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India upholds Net Neutrality whereas US repeals Network Neutrality

Net Neutrality, which means that telecom and Internet service providers must treat all data on the Internet equally, and not discriminate or charge differently by user, content, site, platform, or application; has been approved by the Telecom Commission (TC): the highest decision-making body in the Department of Telecom, on Wednesday July 11, 2018, as recommended by the Telecom Regulatory Authority of India (TRAI) eight months ago in November, 2017. This move that will ensure open and free Internet in India as telecom and Internet service providers now cannot engage in practices such as blocking, slowing down or granting preferential speeds to any content. Certain emerging and critical services that may include autonomous vehicles, digital healthcare services or disaster management will however be kept out of the purview of net neutrality.

The underlying principle of net neutrality is that the users should have neutral access to all lawful content and applications on the internet, regardless of the source, without the government or Internet service providers (ISPs) influencing their choices through pricing or selective access.

Without specific net neutrality regulations, ISPs can block or slow down internet speeds for select sites, or provide preferential treatment to certain content providers over others. For instance, a telecom operator can enter into an agreement with a company and allow faster access to its website compared to others, or bar the entry of new players in that particular area. But laws upholding net neutrality prevent this.

Highlights of TRAI recommendations on Net Neutrality:

  • Discriminatory treatment of content is prohibited. Internet access services should be governed by a principle that restricts any form of discrimination or interference in the treatment of content, including practices like blocking, degrading, slowing down or granting preferential speeds or treatment to any content.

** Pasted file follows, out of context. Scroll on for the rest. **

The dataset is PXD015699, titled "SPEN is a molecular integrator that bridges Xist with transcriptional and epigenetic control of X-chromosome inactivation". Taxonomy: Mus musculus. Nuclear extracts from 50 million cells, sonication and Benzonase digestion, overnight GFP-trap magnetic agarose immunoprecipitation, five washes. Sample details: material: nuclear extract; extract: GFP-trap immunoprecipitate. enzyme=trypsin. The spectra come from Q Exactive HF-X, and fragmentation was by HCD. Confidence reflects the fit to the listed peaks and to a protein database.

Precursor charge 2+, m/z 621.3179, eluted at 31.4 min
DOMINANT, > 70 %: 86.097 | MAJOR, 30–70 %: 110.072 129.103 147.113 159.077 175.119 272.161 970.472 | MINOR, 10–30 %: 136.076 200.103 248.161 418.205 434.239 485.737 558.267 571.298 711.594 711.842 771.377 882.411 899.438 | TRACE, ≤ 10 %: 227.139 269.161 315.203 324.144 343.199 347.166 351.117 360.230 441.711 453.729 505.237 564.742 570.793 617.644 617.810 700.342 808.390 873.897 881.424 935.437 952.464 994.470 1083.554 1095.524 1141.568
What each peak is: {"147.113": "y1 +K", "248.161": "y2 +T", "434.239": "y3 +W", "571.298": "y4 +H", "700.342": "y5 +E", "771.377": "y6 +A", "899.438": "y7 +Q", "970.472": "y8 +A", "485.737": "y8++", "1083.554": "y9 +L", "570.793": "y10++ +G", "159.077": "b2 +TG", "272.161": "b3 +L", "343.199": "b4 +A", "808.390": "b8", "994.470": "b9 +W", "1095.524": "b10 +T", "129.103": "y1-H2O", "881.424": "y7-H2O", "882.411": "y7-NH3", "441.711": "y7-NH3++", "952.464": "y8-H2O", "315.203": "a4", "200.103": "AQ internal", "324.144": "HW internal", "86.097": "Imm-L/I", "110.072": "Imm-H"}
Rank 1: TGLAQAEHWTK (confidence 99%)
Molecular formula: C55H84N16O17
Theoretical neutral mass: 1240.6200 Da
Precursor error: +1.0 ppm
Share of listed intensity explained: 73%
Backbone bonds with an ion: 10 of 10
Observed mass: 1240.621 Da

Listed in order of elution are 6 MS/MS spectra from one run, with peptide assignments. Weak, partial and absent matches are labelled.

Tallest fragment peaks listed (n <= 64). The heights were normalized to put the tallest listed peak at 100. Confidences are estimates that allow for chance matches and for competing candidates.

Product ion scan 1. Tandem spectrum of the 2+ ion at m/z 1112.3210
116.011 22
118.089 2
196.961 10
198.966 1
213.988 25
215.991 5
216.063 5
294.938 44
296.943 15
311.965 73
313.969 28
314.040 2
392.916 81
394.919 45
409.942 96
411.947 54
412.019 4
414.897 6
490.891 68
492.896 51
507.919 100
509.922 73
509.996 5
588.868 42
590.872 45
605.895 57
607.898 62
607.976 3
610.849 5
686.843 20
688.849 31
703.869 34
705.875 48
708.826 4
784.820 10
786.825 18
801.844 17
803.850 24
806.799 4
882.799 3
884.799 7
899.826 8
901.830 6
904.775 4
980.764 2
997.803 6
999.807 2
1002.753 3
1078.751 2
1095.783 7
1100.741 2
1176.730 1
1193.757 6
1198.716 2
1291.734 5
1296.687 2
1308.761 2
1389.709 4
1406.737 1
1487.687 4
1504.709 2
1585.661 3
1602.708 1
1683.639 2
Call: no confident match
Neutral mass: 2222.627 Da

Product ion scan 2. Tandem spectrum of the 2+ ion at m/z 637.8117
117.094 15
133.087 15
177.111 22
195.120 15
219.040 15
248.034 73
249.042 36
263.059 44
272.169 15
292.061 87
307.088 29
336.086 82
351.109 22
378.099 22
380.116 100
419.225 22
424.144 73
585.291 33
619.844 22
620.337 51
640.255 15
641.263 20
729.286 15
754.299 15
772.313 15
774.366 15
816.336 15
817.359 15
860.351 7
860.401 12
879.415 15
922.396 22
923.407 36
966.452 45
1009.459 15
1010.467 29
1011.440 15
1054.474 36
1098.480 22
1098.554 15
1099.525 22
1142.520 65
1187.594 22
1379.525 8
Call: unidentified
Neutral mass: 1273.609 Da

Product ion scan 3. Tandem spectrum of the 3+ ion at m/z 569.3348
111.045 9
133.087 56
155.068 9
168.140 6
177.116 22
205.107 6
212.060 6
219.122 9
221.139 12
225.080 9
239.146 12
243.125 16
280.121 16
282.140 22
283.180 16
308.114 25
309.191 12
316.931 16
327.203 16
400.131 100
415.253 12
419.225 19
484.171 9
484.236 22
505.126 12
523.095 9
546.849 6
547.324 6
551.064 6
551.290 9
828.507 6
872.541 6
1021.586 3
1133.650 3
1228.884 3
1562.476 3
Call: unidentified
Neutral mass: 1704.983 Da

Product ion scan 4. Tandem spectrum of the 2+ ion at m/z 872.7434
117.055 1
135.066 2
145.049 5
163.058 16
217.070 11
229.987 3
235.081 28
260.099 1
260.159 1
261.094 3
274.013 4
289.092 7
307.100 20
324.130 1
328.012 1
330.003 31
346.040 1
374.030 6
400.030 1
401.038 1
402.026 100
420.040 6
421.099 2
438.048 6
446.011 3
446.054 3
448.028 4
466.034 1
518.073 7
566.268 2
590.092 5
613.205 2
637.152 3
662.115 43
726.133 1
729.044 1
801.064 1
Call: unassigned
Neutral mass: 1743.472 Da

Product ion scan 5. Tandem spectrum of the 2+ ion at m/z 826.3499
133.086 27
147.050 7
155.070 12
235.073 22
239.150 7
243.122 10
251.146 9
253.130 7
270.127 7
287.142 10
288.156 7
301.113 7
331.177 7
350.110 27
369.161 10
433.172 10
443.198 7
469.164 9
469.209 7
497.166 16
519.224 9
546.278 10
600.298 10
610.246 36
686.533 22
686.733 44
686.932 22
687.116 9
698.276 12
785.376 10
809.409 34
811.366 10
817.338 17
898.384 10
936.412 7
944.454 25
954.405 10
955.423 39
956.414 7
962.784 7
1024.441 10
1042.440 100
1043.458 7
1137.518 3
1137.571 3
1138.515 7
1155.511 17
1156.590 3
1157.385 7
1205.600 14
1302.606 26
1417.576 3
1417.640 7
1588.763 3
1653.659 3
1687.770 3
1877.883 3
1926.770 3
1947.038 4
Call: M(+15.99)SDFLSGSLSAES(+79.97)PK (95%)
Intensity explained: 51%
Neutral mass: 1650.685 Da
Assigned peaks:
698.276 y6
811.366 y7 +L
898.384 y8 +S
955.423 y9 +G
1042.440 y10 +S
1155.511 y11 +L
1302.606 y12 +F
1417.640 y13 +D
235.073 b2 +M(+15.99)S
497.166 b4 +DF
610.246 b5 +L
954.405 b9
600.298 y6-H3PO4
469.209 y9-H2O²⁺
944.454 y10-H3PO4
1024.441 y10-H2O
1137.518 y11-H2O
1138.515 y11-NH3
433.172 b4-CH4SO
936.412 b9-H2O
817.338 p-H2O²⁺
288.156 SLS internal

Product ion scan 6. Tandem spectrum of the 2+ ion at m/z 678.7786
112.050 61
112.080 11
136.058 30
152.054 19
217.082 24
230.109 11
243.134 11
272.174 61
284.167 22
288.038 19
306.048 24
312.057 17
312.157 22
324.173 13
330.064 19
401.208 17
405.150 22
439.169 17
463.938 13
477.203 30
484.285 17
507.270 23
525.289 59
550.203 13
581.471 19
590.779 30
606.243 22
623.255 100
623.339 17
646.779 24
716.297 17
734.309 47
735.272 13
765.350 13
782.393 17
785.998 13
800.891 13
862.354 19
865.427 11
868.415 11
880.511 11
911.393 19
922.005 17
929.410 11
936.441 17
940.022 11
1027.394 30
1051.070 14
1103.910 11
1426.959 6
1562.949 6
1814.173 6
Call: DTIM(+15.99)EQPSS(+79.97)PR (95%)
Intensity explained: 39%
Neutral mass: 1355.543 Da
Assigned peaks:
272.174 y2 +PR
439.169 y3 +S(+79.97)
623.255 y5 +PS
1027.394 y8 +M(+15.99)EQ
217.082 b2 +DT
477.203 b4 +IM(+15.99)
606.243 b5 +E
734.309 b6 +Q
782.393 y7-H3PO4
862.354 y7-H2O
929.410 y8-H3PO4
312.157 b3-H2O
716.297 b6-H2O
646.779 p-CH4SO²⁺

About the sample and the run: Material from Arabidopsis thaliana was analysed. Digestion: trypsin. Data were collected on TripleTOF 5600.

• Content Delivery Networks (CDN) has been kept out of the regulation. CDNs enable telecom deliver content within their network without going through the public internet in order to create a content ecosystem to drive user traction. Telecom firms such as Airtel, Reliance Jio stand to gain.
  • Internet of Things (IoT), as a class of services, is included in scope of restrictions on non-discriminatory treatment. However, critical IoT services, which may be identified by department of telecom as specialised services which could include telemedicine, B2B services will be automatically excluded.
  • Watchdog for enforcing Net Neutrality with reasonable measures of traffic management has been recommended by TRAI in line with its guidelines.
  • International treaties, court orders, government order on blocking certain sites are exempt from Net Neutrality guidelines.

In United States, Federal Communications Commission (FCC) had adopted in 2005 network neutrality principles, “to preserve and promote the vibrant and open character of the Internet as the telecommunications marketplace enters the broadband age.” FCC’s network neutrality principles were challenged by large broadband Internet access service providers (ISPs) and in 2014 the District Columbia Circuit Court of Appeals ruled that FCC could not regulate the ISPs so closely.

In the US repeal of rules of FCC took effect on June 11, 2018, ending network neutrality regulation, which paves the way for service providers to block or slow down access to particular content for users.

India’s decision to uphold Net neutrality assumes greater significance given that in the U.S., the rules on Net neutrality were recently repealed.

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